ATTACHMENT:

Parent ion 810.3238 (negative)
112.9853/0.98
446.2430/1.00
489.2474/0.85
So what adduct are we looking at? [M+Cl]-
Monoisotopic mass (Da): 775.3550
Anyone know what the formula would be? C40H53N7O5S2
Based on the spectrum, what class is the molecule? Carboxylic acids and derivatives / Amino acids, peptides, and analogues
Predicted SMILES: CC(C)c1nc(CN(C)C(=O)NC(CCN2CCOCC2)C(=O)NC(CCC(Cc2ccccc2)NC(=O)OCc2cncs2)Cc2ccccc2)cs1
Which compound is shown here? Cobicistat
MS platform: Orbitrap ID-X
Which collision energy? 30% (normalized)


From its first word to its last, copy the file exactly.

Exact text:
Parent ion 810.3238 (negative)
112.9853/0.98
446.2430/1.00
489.2474/0.85
So what adduct are we looking at? [M+Cl]-
Monoisotopic mass (Da): 775.3550
Anyone know what the formula would be? C40H53N7O5S2
Based on the spectrum, what class is the molecule? Carboxylic acids and derivatives / Amino acids, peptides, and analogues
Predicted SMILES: CC(C)c1nc(CN(C)C(=O)NC(CCN2CCOCC2)C(=O)NC(CCC(Cc2ccccc2)NC(=O)OCc2cncs2)Cc2ccccc2)cs1
Which compound is shown here? Cobicistat
MS platform: Orbitrap ID-X
Which collision energy? 30% (normalized)